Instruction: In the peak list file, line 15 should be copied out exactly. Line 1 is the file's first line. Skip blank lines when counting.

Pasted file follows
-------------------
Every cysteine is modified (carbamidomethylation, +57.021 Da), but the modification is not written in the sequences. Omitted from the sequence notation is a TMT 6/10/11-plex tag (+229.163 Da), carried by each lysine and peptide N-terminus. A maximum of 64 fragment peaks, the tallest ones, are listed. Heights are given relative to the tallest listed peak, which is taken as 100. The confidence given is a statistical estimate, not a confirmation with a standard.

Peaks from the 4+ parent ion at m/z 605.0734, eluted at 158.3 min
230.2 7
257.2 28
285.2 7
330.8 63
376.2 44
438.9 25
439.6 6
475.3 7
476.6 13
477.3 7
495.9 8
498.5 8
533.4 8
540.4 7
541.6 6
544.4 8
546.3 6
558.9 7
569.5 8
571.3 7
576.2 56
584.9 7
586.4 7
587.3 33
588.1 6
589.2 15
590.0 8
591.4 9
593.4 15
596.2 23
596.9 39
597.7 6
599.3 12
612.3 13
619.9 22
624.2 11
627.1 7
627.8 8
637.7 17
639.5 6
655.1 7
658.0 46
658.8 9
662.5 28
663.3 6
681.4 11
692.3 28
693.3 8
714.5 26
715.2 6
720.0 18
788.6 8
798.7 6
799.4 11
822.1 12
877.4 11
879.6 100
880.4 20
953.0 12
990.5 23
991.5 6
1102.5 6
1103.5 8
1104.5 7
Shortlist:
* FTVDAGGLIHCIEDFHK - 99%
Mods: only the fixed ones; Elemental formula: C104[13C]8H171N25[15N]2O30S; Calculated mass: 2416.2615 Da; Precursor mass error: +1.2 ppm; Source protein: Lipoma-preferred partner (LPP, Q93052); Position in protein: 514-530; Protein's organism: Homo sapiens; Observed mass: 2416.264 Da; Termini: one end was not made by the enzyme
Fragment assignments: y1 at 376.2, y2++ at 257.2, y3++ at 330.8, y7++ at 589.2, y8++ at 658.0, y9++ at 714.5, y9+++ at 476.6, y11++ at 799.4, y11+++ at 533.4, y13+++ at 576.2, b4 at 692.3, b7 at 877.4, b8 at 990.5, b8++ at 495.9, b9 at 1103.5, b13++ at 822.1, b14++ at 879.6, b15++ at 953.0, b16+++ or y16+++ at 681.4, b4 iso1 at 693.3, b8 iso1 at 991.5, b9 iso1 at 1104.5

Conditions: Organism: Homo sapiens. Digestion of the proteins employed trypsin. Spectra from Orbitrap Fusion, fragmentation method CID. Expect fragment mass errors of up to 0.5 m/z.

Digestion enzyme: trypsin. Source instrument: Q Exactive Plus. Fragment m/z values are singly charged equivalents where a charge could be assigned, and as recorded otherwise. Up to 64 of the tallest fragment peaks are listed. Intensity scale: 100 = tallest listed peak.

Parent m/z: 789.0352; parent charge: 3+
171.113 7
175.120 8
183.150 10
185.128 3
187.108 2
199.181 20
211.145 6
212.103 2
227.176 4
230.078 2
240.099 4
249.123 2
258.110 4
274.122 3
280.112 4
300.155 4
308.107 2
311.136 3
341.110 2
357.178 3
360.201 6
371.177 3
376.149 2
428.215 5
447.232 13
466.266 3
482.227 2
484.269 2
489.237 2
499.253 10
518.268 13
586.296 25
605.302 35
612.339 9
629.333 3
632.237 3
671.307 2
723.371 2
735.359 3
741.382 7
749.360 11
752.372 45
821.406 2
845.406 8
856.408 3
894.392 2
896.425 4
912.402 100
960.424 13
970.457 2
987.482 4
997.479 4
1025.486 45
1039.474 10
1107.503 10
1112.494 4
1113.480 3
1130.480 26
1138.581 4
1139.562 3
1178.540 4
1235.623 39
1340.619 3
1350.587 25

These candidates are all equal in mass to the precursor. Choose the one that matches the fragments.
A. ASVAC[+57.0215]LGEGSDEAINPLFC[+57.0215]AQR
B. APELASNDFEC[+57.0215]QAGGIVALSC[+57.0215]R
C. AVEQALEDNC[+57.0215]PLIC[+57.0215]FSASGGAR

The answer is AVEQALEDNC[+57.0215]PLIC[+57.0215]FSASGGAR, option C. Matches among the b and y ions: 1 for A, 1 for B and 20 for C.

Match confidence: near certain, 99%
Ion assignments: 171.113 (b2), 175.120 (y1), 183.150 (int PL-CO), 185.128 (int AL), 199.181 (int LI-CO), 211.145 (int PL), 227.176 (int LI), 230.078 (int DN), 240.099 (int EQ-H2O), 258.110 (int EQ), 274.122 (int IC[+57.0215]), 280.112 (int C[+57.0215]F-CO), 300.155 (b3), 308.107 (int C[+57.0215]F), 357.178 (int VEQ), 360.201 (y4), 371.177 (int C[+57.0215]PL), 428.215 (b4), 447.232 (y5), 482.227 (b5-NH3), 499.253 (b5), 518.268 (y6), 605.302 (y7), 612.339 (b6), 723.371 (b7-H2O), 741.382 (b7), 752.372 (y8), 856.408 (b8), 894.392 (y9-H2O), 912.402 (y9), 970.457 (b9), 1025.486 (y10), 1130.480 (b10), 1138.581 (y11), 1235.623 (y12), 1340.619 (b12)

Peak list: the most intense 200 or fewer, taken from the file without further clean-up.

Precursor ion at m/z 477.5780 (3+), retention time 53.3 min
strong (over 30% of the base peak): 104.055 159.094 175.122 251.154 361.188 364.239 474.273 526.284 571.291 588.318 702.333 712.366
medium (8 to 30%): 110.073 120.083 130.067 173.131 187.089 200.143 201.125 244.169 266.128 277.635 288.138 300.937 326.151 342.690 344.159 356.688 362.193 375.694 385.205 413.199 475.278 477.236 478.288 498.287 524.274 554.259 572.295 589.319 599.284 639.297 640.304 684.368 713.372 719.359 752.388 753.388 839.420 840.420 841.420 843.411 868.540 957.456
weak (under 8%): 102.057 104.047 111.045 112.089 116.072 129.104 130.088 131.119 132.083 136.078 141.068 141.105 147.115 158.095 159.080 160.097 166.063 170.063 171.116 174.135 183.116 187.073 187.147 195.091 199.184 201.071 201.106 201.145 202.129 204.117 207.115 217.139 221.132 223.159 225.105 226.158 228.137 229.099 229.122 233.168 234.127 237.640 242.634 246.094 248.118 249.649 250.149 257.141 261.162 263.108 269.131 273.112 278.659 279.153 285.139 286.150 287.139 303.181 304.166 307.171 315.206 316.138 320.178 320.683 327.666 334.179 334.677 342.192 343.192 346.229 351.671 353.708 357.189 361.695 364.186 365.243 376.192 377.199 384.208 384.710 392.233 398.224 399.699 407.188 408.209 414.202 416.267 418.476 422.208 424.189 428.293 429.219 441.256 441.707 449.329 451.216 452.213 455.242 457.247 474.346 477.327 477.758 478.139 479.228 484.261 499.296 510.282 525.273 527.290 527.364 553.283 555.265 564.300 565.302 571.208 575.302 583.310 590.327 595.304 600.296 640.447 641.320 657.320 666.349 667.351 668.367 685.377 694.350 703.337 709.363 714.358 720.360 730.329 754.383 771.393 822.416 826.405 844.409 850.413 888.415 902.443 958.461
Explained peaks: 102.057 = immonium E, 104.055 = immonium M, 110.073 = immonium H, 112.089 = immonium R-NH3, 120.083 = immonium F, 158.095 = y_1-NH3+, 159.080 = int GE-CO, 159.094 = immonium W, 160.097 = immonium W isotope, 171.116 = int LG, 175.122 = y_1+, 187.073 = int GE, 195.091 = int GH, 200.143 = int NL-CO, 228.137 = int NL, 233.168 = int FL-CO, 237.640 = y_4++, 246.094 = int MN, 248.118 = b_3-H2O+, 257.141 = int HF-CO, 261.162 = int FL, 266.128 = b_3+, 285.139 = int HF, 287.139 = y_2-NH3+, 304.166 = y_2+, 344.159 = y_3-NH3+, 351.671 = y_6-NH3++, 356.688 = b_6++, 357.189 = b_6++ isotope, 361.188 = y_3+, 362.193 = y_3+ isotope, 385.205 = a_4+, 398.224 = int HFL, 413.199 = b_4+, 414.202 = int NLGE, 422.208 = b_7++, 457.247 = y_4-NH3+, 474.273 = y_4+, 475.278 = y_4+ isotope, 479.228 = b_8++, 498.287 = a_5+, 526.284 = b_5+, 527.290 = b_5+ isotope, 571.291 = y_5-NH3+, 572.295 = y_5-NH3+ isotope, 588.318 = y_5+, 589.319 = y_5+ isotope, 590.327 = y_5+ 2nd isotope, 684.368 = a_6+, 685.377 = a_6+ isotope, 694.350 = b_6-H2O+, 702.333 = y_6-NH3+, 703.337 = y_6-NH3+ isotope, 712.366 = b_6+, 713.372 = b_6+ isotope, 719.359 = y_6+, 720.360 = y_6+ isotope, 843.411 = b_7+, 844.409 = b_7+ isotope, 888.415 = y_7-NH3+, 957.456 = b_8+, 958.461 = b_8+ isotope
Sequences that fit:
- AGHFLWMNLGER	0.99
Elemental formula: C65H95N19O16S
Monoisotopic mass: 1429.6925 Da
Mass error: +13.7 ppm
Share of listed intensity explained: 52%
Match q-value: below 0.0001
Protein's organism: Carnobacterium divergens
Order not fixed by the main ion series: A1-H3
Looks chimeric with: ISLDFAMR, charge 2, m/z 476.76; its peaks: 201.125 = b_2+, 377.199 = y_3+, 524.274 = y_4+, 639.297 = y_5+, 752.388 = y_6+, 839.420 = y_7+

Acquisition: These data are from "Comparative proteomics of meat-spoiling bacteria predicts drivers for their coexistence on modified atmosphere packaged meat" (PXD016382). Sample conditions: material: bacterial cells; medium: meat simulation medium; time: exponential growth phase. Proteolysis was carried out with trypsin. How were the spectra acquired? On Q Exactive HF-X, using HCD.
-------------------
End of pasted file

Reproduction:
533.4 8